Fig. 1
figure 1

Subgroup analysis for the association between low-income household and overweight/obesity in Children Point estimate represents aOR. Each line represents 95% CI

The variations in BMI with age among children from low-income and non-low-income households

Figure 2 showed the variations in BMI with age among children from low-income and non-low-income households. Low-income household was significantly associated with a higher risk of becoming overweight/obesity in children aged 2–7 years (P =.01), but not significantly associated with a higher risk of becoming overweight/obesity in children aged 0–1 years (P >.999).

Fig. 2
figure 2

Variations in BMI with age in children from low-income households and non-low-income households. Note *Wilcoxon rank sum test

Discussion

This prospective cohort study found that, compared to children from middle- and high-income household, those from low-income household had a significantly higher risk of becoming overweight/obesity during the follow-up period. Moreover, foreign mother’s children had a higher risk of becoming overweight/obesity than Taiwanese children during the follow-up period.

Our study showed robust association between belonging to low-income households and overweight/obesity, after stratifying study participants by age, gender, mother’s nationality, baseline dmft index, and spectacle wear, respectively. Low-income households were associated with a higher risk of becoming overweight/obesity in children among all individuals’ subgroups except infants aged 0–1, foreign mothers’ children, and those wearing spectacles.

Although several cross-sectional studies have reported that household income is reversely associated with children’s body weight [8, 9, 13], the temporality of household income level with overweight/obesity in children has not been extensively studied. Moreover, little study has been conducted to evaluate the impact of household income on the risk of childhood overweight/obesity over time. In our cohort study of 7,410 participants with repeated BMI measurements during a mean follow-up duration of 2.9 years, we found that preschool-aged children from low-income household were 1.4 times more likely to become overweight/obesity during the follow-up period from 0 to 7 years compared with children from middle- and high-income households. Our study findings suggest that future health promotion programs should target reducing overweight/obesity among preschool-aged children from low-income households.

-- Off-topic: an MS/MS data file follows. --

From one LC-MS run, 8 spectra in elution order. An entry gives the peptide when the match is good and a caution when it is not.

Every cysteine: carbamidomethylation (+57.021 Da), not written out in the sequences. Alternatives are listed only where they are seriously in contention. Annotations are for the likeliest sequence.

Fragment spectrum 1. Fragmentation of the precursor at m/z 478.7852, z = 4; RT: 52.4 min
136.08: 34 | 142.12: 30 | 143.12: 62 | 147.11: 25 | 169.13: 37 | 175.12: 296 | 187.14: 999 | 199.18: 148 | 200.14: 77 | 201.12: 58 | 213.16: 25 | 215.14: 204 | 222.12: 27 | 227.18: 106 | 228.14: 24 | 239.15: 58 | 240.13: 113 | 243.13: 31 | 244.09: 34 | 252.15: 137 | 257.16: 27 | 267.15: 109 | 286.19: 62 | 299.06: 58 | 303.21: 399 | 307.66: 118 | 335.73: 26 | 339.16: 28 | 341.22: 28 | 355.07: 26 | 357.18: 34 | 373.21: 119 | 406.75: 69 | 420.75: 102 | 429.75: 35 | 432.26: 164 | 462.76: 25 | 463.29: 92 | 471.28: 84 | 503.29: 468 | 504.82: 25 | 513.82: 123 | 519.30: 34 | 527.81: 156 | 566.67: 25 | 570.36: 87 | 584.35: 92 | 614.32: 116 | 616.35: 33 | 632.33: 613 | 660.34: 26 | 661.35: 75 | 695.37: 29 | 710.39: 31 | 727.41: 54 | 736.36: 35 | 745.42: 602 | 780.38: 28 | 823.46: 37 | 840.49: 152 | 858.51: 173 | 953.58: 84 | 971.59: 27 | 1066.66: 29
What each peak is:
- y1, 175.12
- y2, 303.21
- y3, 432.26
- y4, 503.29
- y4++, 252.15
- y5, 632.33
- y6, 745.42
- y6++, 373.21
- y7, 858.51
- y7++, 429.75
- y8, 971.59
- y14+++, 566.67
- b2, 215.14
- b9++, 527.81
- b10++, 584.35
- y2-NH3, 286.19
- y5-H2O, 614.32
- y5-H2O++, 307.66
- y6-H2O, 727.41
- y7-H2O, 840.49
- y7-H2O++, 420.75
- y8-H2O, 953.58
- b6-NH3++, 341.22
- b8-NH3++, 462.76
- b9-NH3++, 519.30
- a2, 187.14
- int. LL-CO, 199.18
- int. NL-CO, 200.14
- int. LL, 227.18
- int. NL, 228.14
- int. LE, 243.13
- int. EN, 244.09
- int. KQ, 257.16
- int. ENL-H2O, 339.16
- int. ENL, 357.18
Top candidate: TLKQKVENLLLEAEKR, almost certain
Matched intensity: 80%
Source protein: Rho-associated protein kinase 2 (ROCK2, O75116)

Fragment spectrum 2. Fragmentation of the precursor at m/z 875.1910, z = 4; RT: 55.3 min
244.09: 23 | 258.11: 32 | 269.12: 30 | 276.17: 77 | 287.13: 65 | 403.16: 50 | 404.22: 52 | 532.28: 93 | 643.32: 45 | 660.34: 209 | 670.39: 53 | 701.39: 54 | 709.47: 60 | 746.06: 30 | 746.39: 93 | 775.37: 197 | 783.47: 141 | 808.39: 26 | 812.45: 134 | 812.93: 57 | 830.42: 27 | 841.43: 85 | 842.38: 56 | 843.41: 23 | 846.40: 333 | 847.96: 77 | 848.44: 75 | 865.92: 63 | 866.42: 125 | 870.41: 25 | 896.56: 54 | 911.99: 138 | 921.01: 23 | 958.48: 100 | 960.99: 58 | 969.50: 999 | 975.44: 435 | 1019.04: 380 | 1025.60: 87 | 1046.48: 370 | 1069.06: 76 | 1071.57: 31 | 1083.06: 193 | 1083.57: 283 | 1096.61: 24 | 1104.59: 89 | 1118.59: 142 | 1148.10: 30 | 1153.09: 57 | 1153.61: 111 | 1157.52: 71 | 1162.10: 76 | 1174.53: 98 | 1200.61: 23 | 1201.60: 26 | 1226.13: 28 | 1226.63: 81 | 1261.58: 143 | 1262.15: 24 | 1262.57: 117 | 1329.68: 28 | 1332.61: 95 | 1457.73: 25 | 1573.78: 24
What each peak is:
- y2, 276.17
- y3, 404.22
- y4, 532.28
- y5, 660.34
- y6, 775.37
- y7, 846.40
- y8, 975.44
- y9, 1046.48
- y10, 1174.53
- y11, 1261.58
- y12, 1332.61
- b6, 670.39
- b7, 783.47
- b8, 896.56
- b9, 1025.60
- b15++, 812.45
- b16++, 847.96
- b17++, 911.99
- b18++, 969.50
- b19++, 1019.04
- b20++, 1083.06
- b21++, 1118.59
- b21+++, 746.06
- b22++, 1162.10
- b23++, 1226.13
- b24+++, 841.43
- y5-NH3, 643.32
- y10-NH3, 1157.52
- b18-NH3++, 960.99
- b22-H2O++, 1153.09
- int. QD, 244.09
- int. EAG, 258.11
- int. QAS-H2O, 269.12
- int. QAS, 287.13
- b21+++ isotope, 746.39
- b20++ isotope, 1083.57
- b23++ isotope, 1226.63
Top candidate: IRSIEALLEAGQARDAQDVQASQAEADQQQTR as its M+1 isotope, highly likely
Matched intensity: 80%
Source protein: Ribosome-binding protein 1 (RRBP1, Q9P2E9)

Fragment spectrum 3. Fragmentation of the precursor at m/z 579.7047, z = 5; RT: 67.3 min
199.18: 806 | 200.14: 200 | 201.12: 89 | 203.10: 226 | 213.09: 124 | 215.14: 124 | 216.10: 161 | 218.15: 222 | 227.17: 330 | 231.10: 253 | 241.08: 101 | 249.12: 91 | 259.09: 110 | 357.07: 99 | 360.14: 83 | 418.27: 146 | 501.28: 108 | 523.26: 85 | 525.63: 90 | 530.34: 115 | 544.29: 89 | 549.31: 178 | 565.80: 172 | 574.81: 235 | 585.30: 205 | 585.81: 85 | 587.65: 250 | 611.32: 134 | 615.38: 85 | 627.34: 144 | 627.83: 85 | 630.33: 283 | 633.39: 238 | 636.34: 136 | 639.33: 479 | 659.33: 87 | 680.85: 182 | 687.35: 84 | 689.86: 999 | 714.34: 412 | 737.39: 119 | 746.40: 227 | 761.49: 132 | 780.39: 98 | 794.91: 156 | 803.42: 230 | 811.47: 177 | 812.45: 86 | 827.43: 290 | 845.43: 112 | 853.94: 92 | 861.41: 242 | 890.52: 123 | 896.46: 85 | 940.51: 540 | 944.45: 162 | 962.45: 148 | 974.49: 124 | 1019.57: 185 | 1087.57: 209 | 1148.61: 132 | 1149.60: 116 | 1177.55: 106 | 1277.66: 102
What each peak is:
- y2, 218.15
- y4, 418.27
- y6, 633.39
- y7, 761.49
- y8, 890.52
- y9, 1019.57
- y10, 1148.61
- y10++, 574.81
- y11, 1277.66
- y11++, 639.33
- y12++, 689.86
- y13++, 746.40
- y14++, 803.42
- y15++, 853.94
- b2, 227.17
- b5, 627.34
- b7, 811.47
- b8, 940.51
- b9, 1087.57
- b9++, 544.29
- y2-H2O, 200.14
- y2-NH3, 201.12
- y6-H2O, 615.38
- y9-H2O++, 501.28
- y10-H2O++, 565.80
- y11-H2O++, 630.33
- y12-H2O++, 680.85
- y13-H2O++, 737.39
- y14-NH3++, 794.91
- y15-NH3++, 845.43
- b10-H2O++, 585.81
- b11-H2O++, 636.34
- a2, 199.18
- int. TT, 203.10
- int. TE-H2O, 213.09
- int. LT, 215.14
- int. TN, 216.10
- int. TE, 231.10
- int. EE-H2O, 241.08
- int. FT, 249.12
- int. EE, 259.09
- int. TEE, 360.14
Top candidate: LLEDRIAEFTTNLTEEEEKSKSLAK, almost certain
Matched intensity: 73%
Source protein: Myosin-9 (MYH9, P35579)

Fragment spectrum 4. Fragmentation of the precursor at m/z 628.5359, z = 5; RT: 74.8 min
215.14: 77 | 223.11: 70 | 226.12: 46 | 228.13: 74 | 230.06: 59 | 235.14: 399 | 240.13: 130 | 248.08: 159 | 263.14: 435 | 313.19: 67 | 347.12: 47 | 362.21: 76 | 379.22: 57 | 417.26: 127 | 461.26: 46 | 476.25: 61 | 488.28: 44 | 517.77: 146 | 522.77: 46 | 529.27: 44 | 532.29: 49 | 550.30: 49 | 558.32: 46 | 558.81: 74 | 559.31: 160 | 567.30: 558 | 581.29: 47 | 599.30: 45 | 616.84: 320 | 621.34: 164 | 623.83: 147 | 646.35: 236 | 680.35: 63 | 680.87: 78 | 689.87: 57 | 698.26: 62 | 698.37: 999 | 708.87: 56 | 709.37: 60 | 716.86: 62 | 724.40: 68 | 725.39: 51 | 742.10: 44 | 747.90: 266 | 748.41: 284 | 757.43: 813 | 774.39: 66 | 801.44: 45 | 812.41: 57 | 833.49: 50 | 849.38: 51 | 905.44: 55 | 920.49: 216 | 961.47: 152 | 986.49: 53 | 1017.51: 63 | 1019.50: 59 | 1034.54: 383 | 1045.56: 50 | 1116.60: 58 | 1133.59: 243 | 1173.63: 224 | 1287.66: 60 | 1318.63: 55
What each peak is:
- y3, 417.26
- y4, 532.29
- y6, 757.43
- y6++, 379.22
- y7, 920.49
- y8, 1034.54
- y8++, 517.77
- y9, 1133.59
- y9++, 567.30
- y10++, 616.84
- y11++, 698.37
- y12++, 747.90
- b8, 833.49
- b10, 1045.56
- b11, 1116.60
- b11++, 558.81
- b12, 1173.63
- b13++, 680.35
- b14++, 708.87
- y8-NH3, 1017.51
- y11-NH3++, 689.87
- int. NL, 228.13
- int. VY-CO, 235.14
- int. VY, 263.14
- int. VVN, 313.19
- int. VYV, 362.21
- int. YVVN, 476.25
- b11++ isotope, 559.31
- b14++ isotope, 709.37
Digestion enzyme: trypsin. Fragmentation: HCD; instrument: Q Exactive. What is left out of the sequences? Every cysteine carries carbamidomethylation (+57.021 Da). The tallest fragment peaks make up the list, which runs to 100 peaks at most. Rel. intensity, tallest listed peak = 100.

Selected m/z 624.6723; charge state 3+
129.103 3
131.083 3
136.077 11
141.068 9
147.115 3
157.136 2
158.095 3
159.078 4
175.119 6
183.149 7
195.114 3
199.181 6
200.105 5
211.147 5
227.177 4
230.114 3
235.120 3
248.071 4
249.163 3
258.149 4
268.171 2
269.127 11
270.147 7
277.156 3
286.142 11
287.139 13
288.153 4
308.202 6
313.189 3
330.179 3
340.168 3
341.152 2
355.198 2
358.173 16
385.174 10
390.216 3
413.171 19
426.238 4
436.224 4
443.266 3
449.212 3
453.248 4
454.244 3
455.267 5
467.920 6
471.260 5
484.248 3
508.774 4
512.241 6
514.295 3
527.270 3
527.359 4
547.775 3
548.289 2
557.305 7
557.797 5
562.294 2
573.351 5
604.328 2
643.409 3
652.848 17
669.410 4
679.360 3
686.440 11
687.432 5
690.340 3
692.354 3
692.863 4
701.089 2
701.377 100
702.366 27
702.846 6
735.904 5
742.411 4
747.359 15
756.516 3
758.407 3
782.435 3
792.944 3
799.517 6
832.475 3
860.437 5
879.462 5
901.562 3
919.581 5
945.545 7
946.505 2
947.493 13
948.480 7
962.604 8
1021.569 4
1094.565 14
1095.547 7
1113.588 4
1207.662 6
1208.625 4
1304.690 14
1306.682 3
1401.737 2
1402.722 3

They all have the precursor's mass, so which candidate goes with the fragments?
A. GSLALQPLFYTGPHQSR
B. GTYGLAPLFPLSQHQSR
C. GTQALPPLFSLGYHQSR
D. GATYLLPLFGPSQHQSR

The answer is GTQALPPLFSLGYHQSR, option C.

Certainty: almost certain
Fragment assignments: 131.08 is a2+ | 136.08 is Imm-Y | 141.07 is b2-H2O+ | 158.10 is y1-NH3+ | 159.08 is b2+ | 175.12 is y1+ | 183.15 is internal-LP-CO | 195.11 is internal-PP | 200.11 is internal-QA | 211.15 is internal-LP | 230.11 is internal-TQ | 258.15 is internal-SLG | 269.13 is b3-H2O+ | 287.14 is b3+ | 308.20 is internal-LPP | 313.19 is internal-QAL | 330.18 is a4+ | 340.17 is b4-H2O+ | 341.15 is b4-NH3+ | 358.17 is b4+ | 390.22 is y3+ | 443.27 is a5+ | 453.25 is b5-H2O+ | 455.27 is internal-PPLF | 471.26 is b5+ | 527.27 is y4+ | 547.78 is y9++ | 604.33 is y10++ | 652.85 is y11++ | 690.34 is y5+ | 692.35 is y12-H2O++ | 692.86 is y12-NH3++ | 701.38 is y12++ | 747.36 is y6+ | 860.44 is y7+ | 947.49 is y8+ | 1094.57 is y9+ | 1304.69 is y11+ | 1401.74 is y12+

Insufficiency family mealtimes, low affordability of healthy food, low levels of moderate to vigorous physical activity [27, 28], and inconsistent sleep schedules [29, 30] may explain for the higher risk of overweight/obesity in preschool-aged children living in a low-income family. A prior report showed that children in low-income households are less likely to regularly eat their main meals with their parents [3]. Moreover, lower income family was associated with a higher proportion of consuming foods with a low nutritional value [31,32,33]. As shared family mealtimes play an important role in promoting children’s healthy eating habits such as consuming more fruits and vegetables [3, 34], insufficiency family mealtimes could cause the unhealthy eating behaviors and subsequently increase the risk of overweight/obesity in children living in low-income families. Previous research has found a negative correlation, where less poverty was associated with more moderate to vigorous physical activity in children [27, 28, 35]. During times of increased economic stress, parents face additional challenges in managing the social, emotional, and economic stressors of daily life, and may have less time, energy, and resources available to provide positive and creative opportunities in parks, playgrounds, or even playtime at home [36]. This limitation in creating positive playtime experiences can contribute to childhood obesity. A longitudinal study found that children with inconsistent bedtime routines at the age of three faced a notably increased risk of obesity by the age of eleven [37]. Similarly, a study found that a consistent sleep schedule (delayed bedtime < 45 min on weekends) was a mediator between longer nighttime sleep duration and lower weight gain among preschoolers from low-income households [30].